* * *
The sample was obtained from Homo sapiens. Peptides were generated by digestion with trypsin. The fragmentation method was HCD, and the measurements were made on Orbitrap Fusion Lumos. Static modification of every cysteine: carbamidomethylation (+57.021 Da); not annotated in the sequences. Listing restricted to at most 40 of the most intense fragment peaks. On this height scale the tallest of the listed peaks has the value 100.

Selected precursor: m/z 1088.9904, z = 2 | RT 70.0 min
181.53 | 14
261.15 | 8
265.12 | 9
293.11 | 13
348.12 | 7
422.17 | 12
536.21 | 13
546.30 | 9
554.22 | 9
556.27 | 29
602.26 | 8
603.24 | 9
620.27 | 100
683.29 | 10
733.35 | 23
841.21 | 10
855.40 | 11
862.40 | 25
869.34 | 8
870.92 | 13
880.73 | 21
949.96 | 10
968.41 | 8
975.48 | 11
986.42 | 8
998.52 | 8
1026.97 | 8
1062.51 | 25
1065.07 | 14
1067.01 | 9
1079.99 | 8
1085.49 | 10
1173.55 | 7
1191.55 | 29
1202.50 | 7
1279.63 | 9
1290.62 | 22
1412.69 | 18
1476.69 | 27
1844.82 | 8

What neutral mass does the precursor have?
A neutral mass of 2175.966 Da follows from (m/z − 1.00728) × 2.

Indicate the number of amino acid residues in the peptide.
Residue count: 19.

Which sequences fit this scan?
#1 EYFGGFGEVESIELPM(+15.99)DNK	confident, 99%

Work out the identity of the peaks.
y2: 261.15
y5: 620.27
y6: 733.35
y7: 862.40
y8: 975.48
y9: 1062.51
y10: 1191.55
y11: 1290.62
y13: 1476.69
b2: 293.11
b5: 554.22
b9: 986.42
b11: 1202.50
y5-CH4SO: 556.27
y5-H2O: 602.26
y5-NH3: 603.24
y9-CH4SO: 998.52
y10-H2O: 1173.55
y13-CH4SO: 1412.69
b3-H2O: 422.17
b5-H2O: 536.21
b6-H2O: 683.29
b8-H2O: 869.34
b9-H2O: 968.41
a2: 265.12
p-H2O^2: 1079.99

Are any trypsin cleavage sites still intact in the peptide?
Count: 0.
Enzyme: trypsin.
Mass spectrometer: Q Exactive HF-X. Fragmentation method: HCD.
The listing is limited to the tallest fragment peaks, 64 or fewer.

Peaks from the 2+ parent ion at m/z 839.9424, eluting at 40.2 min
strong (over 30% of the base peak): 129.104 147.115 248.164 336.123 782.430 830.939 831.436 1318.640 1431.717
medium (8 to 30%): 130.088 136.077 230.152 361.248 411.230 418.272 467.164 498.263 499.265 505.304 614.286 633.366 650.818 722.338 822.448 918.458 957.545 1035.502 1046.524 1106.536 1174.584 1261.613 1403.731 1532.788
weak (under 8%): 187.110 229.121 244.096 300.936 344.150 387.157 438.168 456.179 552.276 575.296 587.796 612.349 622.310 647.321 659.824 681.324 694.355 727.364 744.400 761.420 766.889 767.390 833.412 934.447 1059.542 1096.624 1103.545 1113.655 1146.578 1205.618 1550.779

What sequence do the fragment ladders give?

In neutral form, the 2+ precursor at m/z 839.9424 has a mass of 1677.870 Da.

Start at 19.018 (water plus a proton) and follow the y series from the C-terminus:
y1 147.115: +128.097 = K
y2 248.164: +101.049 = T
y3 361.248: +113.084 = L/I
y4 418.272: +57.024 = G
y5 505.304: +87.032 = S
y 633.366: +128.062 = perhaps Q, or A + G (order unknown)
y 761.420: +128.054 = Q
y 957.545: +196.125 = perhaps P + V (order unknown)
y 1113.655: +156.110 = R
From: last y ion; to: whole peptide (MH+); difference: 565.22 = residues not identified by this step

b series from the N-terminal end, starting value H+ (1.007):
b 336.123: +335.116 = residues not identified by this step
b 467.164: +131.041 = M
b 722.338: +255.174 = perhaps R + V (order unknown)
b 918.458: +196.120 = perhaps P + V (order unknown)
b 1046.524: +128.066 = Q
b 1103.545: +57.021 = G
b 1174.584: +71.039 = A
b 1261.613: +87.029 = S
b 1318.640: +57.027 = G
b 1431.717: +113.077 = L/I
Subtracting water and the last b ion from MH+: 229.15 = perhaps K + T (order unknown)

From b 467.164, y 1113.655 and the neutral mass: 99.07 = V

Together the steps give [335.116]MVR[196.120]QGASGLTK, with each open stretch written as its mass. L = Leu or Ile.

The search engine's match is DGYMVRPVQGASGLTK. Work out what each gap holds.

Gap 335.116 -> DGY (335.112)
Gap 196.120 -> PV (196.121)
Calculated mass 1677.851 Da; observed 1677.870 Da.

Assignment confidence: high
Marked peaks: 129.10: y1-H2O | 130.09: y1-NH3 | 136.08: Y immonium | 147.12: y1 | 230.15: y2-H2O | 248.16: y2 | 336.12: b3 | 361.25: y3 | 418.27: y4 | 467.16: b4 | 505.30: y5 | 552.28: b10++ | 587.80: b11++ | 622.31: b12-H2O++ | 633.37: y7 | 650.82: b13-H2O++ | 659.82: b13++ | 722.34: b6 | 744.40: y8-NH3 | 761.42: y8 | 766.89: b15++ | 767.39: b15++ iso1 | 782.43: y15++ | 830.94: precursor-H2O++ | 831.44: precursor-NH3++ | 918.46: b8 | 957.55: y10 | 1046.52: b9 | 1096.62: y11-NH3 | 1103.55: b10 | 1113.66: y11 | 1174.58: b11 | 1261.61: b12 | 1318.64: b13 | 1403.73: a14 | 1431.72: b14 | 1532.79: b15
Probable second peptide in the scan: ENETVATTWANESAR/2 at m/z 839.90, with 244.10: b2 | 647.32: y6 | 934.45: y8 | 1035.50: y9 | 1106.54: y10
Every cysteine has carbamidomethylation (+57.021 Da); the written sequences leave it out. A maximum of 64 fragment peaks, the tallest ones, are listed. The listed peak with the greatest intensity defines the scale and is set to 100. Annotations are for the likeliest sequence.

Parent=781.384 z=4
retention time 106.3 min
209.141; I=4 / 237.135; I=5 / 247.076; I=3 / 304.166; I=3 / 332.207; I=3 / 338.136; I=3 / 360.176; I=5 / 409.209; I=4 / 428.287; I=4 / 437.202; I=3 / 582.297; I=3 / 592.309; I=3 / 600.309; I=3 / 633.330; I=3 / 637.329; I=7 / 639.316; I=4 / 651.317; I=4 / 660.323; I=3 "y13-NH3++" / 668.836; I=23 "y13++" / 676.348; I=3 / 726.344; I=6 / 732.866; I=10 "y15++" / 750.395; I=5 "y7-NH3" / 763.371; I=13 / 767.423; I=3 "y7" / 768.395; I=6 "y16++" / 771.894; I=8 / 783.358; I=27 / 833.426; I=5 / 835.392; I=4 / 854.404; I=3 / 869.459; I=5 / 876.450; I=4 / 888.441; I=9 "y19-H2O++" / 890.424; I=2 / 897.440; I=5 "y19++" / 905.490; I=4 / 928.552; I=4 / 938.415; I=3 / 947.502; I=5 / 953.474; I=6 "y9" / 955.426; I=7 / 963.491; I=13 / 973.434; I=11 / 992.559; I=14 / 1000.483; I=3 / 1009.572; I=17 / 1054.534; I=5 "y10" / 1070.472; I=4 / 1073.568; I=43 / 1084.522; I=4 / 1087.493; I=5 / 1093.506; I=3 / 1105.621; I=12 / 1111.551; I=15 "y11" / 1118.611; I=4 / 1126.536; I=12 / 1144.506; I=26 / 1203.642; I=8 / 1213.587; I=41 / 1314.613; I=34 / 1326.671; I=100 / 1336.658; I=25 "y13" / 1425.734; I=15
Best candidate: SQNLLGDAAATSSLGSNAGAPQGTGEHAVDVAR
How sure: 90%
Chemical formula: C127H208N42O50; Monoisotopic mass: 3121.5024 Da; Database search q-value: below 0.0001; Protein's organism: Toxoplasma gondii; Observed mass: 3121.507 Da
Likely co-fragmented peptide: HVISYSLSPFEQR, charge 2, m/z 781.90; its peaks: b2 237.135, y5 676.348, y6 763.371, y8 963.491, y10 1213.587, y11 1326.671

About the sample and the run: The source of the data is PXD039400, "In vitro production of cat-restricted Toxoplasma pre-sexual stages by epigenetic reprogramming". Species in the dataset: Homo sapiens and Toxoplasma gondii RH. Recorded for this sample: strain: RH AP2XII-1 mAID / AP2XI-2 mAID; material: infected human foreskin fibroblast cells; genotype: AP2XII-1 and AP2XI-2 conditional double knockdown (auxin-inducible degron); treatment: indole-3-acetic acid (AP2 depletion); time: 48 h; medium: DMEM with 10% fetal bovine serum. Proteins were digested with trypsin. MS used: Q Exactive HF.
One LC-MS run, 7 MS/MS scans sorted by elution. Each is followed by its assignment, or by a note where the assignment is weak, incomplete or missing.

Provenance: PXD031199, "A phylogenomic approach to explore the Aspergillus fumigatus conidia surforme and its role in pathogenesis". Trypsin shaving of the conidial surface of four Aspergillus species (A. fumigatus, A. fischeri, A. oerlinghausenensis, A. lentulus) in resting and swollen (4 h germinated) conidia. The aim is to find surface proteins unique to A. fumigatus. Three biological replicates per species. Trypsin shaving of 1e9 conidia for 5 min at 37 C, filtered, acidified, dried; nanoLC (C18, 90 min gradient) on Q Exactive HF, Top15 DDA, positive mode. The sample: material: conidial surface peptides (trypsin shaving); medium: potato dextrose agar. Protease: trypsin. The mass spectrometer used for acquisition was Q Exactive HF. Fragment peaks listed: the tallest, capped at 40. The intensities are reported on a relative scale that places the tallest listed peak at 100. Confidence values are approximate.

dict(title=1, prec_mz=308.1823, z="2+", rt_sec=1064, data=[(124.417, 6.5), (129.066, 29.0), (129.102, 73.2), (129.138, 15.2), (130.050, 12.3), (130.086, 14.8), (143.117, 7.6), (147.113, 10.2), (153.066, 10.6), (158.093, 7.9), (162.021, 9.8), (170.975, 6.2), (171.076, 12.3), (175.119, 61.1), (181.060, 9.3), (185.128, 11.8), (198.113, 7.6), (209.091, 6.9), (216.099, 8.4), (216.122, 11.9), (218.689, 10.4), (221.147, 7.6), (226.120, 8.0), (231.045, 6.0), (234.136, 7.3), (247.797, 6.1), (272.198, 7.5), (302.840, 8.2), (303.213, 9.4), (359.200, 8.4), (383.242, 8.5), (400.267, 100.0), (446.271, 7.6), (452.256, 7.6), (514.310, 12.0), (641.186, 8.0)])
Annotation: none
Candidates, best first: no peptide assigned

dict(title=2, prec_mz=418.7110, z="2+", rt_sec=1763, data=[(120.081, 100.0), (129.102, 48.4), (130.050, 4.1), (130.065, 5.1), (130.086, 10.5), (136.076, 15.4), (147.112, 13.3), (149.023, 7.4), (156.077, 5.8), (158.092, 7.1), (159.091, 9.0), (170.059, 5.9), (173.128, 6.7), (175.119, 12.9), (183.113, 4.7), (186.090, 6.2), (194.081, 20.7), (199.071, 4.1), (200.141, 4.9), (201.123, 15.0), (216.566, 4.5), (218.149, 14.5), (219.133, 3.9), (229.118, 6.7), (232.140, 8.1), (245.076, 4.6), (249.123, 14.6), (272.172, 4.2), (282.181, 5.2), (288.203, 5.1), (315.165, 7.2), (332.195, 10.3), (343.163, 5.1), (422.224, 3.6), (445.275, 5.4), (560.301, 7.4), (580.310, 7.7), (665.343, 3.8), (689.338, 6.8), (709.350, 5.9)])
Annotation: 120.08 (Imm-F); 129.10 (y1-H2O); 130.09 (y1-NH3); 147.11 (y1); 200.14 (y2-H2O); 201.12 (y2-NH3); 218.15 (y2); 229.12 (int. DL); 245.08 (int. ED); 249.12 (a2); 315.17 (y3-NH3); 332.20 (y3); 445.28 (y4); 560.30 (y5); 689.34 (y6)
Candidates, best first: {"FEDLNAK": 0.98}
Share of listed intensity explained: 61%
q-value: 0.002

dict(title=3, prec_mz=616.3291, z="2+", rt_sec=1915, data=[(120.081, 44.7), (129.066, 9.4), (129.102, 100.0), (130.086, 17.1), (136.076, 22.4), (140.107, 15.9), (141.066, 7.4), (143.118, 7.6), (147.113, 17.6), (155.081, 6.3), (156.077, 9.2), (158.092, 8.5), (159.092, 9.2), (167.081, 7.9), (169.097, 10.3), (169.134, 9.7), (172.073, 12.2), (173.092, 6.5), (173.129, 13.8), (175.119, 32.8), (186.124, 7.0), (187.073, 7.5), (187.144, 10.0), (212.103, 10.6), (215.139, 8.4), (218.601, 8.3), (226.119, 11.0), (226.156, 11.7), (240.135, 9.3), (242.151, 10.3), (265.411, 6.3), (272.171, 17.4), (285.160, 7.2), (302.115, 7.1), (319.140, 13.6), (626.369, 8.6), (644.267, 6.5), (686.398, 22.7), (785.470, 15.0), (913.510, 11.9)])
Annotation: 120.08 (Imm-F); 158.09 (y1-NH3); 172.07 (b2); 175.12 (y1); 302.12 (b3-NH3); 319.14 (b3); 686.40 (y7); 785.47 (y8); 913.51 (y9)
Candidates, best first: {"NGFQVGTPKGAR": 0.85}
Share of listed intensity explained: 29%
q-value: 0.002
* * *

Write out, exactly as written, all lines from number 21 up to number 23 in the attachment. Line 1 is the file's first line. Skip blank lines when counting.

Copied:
869.34 | 8
870.92 | 13
880.73 | 21